Dr. Frank Kung explains a streamlined approach to socket preservation
The rationale for the socket preservation technique is based on the knowledge that an average of 40%-60% of original alveolar bone height and width is expected to be lost after tooth extraction with the greatest loss happening within the first 2 years. The goal of socket preservation is to prevent this bone loss, minimize the need for future augmentation procedures, and maximize functional and esthetic results.
In implantology, the use of materials after extraction to preserve these alveolar dimensions is fast approaching a “standard of care.” The socket preservation technique begins with an atraumatic tooth extraction, during which care is used to ensure that the surrounding bone and soft tissue are preserved, with specific attention paid to the delicate buccal plate. After extraction, granulation tissue is removed, and good bleeding is established with minor perforation of the socket wall if necessary. A suitable bone grafting material is placed into the prepared socket.
Traditional bone grafting particulates have been widely used due to their success and availability. As well, the use of dental bone grafting putty has proven popular with its ease of placement when compared to particulate materials. The following case report highlights a unique patent-pending expandable bone grafting composite with a unique three-dimensional matrix.
A 62-year-old male patient, nonsmoker, without any history of systemic disease presented to the dental office complaining of tooth pain. Inspection and periapical radiograph (Figure 1A) confirmed an apical fracture of the upper left central incisor. Surgical extraction was planned, and the patient was prescribed an antibiotic for 1 week prior to scheduled surgery.
At the time of surgery, an atraumatic extraction was performed, and a curette was used to remove granulation tissue and prepare the socket for graft placement. A unique one-step composite graft (NuOss® XC Socket, ACE Surgical Supply) was chosen as the material for the socket preservation procedure.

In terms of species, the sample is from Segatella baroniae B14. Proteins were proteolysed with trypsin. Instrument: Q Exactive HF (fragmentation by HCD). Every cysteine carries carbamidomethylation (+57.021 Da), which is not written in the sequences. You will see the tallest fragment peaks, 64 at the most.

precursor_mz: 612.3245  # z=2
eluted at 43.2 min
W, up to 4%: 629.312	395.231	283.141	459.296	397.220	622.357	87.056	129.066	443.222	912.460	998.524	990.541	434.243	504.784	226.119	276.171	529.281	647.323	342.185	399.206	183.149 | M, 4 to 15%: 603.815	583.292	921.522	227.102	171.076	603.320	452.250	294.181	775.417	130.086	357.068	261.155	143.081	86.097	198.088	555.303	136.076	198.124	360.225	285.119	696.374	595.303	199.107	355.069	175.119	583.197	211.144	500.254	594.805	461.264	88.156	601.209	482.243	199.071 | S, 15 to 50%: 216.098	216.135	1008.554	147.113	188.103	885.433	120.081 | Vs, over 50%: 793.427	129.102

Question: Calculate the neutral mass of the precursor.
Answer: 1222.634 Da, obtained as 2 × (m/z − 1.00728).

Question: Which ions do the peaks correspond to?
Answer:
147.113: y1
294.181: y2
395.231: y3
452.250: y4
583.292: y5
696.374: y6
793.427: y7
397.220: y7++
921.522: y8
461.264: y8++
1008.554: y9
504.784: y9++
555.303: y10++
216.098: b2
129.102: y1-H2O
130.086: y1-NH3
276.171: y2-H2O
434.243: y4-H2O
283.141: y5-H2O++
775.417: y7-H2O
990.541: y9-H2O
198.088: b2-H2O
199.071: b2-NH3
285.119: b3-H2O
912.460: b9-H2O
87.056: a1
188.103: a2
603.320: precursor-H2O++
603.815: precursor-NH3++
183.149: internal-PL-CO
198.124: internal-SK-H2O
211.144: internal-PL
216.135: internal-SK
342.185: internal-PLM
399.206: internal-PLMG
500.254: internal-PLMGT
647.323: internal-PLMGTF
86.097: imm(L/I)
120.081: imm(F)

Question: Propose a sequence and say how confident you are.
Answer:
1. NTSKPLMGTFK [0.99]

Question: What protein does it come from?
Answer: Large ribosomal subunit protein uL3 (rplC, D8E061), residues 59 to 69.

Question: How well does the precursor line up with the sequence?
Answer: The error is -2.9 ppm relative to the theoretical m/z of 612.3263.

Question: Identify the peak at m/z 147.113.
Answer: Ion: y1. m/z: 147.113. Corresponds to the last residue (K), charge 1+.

In contrast to the use of a grafting particulate, no membrane was used for graft containment due to the self-expanding composite nature of the material and the subsequent containment of the bone mineral particles within the composite graft matrix.
NuOss XC Socket bone grafting composite is comprised of 80% anorganic bovine bone and 20% type I bovine collagen. The proprietary formulation of NuOss XC allows for syringe delivery of the material in a non-hydrated compressed form, which quickly expands to fill the defect upon contact with blood. In this expanded form, the composite material provides a three-dimensional matrix that optimizes the spacing of the bone mineral, allowing improved vascular access into the grafted site. NuOss XC Socket requires no special handling and is stored at room temperature.
After the product was delivered to the site via a pre-loaded syringe, mattress sutures were used to ensure that the material was not dislodged, and the patient was sent home, continuing on a regimen of antibiotics for 1 week.
Subsequent follow-up visits showed continued healing and maintenance of the extraction socket dimensions. Upon re-entry of the site in preparation for implant placement, the bone was found to be of sufficient quality and quantity for optimal placement in this critical esthetic zone. A 4.0 mm x 11.5 mm was placed into the previously grafted site.
The 24-month follow-up shows the maintenance of the socket dimensions, successful osseointegration of the implant fixture, and full function of the prosthetic. Importantly, coronal bone level has been maintained as well.
NuOss XC Socket allowed for a streamlined approach to the socket preservation technique. A simple one-step graft delivery, with no need for pre-hydration, and the placement and fill of the socket were ideally achieved. The unique composite of collagen and natural bone mineral combines two highly proven and desirable materials into one easy-to-use graft. NuOss XC Socket is available in two sizes and is ideal for single-rooted teeth. It is also available in NuOss XC Sinus, a format ideally suited for use in sinus lift procedures allowing for precise placement of the graft without concerns of graft loss due to membrane perforations.
1. Wang HL, Kiyonobu K, Neiva RF. Socket Augmentation: rationale and technique. Implant Dent. 2004;13(4):286-296.